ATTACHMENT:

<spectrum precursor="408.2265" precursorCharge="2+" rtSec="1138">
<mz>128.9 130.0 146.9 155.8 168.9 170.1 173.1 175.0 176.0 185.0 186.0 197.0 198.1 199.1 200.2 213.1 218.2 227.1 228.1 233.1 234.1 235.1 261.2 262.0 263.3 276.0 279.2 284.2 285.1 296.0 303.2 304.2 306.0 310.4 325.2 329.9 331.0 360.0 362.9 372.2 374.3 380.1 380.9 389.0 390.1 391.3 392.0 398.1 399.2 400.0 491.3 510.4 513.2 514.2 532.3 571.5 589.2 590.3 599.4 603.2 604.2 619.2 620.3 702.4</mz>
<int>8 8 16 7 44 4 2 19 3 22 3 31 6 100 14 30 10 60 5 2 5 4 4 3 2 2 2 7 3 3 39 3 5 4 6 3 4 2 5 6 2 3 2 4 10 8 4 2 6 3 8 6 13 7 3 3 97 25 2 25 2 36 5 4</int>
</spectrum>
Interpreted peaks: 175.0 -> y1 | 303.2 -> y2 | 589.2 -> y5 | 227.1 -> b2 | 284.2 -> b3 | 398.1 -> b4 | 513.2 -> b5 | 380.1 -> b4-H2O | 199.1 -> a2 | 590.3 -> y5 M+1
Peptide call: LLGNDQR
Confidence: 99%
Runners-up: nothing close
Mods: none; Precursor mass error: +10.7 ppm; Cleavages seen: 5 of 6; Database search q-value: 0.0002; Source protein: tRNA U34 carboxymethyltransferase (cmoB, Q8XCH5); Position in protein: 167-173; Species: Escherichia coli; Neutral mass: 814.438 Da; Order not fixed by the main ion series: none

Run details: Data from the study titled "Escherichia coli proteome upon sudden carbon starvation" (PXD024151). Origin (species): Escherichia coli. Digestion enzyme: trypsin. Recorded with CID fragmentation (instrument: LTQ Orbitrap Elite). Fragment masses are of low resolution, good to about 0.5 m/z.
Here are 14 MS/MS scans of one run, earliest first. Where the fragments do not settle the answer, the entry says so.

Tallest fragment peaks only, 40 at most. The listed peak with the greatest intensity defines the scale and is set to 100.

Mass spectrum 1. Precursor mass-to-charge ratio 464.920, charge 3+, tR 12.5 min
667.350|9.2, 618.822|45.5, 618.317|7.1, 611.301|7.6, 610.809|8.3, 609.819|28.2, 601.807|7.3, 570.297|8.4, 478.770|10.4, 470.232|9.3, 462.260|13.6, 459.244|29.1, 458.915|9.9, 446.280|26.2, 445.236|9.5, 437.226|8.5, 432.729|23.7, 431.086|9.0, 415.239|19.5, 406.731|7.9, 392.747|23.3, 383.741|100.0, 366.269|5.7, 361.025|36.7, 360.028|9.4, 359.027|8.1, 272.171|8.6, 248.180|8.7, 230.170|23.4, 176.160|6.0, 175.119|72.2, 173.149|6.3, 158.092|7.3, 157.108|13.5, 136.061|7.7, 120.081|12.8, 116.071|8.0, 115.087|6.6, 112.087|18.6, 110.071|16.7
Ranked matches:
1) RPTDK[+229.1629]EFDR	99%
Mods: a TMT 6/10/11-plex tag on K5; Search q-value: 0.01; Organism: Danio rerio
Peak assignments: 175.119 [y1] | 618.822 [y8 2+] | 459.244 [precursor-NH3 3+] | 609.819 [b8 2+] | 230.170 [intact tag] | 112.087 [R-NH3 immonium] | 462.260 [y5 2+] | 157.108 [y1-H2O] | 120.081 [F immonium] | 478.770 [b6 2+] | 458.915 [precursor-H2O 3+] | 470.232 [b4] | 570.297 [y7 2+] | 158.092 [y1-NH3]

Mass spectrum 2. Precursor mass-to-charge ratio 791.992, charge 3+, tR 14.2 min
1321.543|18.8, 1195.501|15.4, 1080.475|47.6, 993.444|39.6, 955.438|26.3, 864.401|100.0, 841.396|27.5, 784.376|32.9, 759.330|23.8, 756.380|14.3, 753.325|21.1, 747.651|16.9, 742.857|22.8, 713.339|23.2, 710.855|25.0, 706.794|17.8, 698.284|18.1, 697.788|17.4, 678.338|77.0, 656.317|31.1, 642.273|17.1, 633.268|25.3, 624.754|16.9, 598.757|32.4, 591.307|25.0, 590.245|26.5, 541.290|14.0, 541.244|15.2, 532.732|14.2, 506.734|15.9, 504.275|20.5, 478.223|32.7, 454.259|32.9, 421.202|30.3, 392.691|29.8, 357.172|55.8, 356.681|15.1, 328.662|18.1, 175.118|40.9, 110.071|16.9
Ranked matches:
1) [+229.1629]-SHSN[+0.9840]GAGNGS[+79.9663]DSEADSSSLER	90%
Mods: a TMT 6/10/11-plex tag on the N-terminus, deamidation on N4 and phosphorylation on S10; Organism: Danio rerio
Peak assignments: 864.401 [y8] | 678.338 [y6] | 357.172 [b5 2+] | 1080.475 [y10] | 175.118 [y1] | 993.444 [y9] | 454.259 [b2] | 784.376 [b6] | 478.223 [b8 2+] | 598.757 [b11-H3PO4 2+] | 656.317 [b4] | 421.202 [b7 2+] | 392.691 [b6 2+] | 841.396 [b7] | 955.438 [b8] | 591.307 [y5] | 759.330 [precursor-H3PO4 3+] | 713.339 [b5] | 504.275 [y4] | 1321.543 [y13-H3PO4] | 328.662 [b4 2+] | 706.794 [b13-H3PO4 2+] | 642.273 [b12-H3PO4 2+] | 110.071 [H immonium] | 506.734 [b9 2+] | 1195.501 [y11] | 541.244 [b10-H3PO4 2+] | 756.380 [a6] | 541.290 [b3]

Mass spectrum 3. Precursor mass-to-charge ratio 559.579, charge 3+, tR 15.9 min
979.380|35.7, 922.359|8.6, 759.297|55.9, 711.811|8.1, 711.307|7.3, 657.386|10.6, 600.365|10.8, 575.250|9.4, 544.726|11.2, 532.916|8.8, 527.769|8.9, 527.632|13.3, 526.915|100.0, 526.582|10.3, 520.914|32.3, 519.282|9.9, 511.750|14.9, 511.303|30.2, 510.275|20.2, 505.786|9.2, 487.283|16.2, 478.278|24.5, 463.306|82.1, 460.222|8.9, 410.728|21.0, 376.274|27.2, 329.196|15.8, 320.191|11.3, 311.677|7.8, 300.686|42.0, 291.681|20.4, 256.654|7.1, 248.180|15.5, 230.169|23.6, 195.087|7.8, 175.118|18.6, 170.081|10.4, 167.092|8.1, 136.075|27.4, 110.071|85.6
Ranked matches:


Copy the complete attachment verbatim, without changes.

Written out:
<spectrum precursor="408.2265" precursorCharge="2+" rtSec="1138">
<mz>128.9 130.0 146.9 155.8 168.9 170.1 173.1 175.0 176.0 185.0 186.0 197.0 198.1 199.1 200.2 213.1 218.2 227.1 228.1 233.1 234.1 235.1 261.2 262.0 263.3 276.0 279.2 284.2 285.1 296.0 303.2 304.2 306.0 310.4 325.2 329.9 331.0 360.0 362.9 372.2 374.3 380.1 380.9 389.0 390.1 391.3 392.0 398.1 399.2 400.0 491.3 510.4 513.2 514.2 532.3 571.5 589.2 590.3 599.4 603.2 604.2 619.2 620.3 702.4</mz>
<int>8 8 16 7 44 4 2 19 3 22 3 31 6 100 14 30 10 60 5 2 5 4 4 3 2 2 2 7 3 3 39 3 5 4 6 3 4 2 5 6 2 3 2 4 10 8 4 2 6 3 8 6 13 7 3 3 97 25 2 25 2 36 5 4</int>
</spectrum>
Interpreted peaks: 175.0 -> y1 | 303.2 -> y2 | 589.2 -> y5 | 227.1 -> b2 | 284.2 -> b3 | 398.1 -> b4 | 513.2 -> b5 | 380.1 -> b4-H2O | 199.1 -> a2 | 590.3 -> y5 M+1
Peptide call: LLGNDQR
Confidence: 99%
Runners-up: nothing close
Mods: none; Precursor mass error: +10.7 ppm; Cleavages seen: 5 of 6; Database search q-value: 0.0002; Source protein: tRNA U34 carboxymethyltransferase (cmoB, Q8XCH5); Position in protein: 167-173; Species: Escherichia coli; Neutral mass: 814.438 Da; Order not fixed by the main ion series: none

Run details: Data from the study titled "Escherichia coli proteome upon sudden carbon starvation" (PXD024151). Origin (species): Escherichia coli. Digestion enzyme: trypsin. Recorded with CID fragmentation (instrument: LTQ Orbitrap Elite). Fragment masses are of low resolution, good to about 0.5 m/z.
Here are 14 MS/MS scans of one run, earliest first. Where the fragments do not settle the answer, the entry says so.

Tallest fragment peaks only, 40 at most. The listed peak with the greatest intensity defines the scale and is set to 100.

Mass spectrum 1. Precursor mass-to-charge ratio 464.920, charge 3+, tR 12.5 min
667.350|9.2, 618.822|45.5, 618.317|7.1, 611.301|7.6, 610.809|8.3, 609.819|28.2, 601.807|7.3, 570.297|8.4, 478.770|10.4, 470.232|9.3, 462.260|13.6, 459.244|29.1, 458.915|9.9, 446.280|26.2, 445.236|9.5, 437.226|8.5, 432.729|23.7, 431.086|9.0, 415.239|19.5, 406.731|7.9, 392.747|23.3, 383.741|100.0, 366.269|5.7, 361.025|36.7, 360.028|9.4, 359.027|8.1, 272.171|8.6, 248.180|8.7, 230.170|23.4, 176.160|6.0, 175.119|72.2, 173.149|6.3, 158.092|7.3, 157.108|13.5, 136.061|7.7, 120.081|12.8, 116.071|8.0, 115.087|6.6, 112.087|18.6, 110.071|16.7
Ranked matches:
1) RPTDK[+229.1629]EFDR	99%
Mods: a TMT 6/10/11-plex tag on K5; Search q-value: 0.01; Organism: Danio rerio
Peak assignments: 175.119 [y1] | 618.822 [y8 2+] | 459.244 [precursor-NH3 3+] | 609.819 [b8 2+] | 230.170 [intact tag] | 112.087 [R-NH3 immonium] | 462.260 [y5 2+] | 157.108 [y1-H2O] | 120.081 [F immonium] | 478.770 [b6 2+] | 458.915 [precursor-H2O 3+] | 470.232 [b4] | 570.297 [y7 2+] | 158.092 [y1-NH3]

Mass spectrum 2. Precursor mass-to-charge ratio 791.992, charge 3+, tR 14.2 min
1321.543|18.8, 1195.501|15.4, 1080.475|47.6, 993.444|39.6, 955.438|26.3, 864.401|100.0, 841.396|27.5, 784.376|32.9, 759.330|23.8, 756.380|14.3, 753.325|21.1, 747.651|16.9, 742.857|22.8, 713.339|23.2, 710.855|25.0, 706.794|17.8, 698.284|18.1, 697.788|17.4, 678.338|77.0, 656.317|31.1, 642.273|17.1, 633.268|25.3, 624.754|16.9, 598.757|32.4, 591.307|25.0, 590.245|26.5, 541.290|14.0, 541.244|15.2, 532.732|14.2, 506.734|15.9, 504.275|20.5, 478.223|32.7, 454.259|32.9, 421.202|30.3, 392.691|29.8, 357.172|55.8, 356.681|15.1, 328.662|18.1, 175.118|40.9, 110.071|16.9
Ranked matches:
1) [+229.1629]-SHSN[+0.9840]GAGNGS[+79.9663]DSEADSSSLER	90%
Mods: a TMT 6/10/11-plex tag on the N-terminus, deamidation on N4 and phosphorylation on S10; Organism: Danio rerio
Peak assignments: 864.401 [y8] | 678.338 [y6] | 357.172 [b5 2+] | 1080.475 [y10] | 175.118 [y1] | 993.444 [y9] | 454.259 [b2] | 784.376 [b6] | 478.223 [b8 2+] | 598.757 [b11-H3PO4 2+] | 656.317 [b4] | 421.202 [b7 2+] | 392.691 [b6 2+] | 841.396 [b7] | 955.438 [b8] | 591.307 [y5] | 759.330 [precursor-H3PO4 3+] | 713.339 [b5] | 504.275 [y4] | 1321.543 [y13-H3PO4] | 328.662 [b4 2+] | 706.794 [b13-H3PO4 2+] | 642.273 [b12-H3PO4 2+] | 110.071 [H immonium] | 506.734 [b9 2+] | 1195.501 [y11] | 541.244 [b10-H3PO4 2+] | 756.380 [a6] | 541.290 [b3]

Mass spectrum 3. Precursor mass-to-charge ratio 559.579, charge 3+, tR 15.9 min
979.380|35.7, 922.359|8.6, 759.297|55.9, 711.811|8.1, 711.307|7.3, 657.386|10.6, 600.365|10.8, 575.250|9.4, 544.726|11.2, 532.916|8.8, 527.769|8.9, 527.632|13.3, 526.915|100.0, 526.582|10.3, 520.914|32.3, 519.282|9.9, 511.750|14.9, 511.303|30.2, 510.275|20.2, 505.786|9.2, 487.283|16.2, 478.278|24.5, 463.306|82.1, 460.222|8.9, 410.728|21.0, 376.274|27.2, 329.196|15.8, 320.191|11.3, 311.677|7.8, 300.686|42.0, 291.681|20.4, 256.654|7.1, 248.180|15.5, 230.169|23.6, 195.087|7.8, 175.118|18.6, 170.081|10.4, 167.092|8.1, 136.075|27.4, 110.071|85.6
Ranked matches: